This shot shows a person floating just above the plane of the famous Rings of Saturn. The Rings themselves are seen here only as a mess of tumbling blocks of ice, as the camera is in the middle of them, but their full shape is hinted in the shadow they cast on the northern hemisphere of Saturn, far in the distance.
The Rings of Saturn are immense! They main ring system have a radial width of about 65000 kilometers, from the edge of the inner D Ring to the outer F Ring. That means you could line up 5 Earths next to each other, starting from the edge of the inner ring and still have room to spare before you reach the outer edge. Yet they are remarkably thin.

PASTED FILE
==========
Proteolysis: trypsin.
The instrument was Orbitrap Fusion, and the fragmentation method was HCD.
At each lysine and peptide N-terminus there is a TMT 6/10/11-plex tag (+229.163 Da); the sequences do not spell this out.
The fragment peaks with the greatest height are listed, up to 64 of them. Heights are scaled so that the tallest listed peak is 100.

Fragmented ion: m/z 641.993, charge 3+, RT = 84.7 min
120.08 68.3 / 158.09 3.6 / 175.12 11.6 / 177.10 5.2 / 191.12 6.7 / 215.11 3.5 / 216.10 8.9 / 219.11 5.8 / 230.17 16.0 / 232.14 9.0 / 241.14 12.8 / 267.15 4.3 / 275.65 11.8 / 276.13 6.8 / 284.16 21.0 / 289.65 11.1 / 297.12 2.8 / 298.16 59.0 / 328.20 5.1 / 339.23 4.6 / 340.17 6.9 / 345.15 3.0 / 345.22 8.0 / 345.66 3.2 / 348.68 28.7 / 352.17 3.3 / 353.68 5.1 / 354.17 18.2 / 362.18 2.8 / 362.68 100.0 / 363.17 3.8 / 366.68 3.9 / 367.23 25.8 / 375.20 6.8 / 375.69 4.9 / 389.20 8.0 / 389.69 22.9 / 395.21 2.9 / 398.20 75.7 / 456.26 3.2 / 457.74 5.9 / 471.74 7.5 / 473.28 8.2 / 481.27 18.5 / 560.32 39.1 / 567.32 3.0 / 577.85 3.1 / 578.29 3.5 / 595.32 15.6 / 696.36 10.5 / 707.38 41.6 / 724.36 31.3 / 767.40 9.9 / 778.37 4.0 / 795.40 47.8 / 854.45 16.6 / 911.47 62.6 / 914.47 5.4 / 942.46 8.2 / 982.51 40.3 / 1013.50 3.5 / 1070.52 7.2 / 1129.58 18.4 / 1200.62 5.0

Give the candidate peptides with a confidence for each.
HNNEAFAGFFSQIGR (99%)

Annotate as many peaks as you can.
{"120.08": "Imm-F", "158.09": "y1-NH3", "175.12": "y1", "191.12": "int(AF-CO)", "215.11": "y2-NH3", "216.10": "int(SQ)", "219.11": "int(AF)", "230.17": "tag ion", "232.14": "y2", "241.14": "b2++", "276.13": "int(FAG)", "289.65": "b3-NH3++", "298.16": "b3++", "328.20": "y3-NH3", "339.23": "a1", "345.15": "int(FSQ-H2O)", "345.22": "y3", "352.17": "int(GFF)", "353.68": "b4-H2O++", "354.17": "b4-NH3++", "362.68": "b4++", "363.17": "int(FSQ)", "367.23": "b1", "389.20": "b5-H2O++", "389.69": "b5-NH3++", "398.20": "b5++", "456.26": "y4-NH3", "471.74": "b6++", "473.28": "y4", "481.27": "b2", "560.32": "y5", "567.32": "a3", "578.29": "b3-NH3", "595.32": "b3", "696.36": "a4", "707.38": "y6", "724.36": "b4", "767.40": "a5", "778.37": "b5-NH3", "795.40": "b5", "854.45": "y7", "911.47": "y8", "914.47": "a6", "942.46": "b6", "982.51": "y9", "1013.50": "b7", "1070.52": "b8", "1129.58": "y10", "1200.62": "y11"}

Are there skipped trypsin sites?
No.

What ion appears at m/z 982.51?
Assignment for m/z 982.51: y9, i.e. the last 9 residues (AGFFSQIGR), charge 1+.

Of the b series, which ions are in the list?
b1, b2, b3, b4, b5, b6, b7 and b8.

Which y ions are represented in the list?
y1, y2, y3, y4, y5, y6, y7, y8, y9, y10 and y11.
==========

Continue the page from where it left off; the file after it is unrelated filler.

Observations vary from about a kilometer down to only ten meters or so. From a far distance they appear as an opaque disc, but from closer observation they are clearly a system of thousands upon thousands of stripes and gaps of varying widths. On an even closer look, it is revealed that all those stripes are made up of countless individual particles, ranging in size from smaller than a grain of sand to something like a basket ball. Some are large as a small bus. All of them made from clear water ice, constantly shattering and rebounding with each other, making the rings highly reflective in sunlight and so clearly visible to us.
There are, as of yet, no real photos from within the Rings, so this is my best guess of what it may look like. This shot is created from scratch (as in no photos used), but I was very inspired by this
photo by the Cassini Spacecraft (NASA/CICLOPS) from 2004.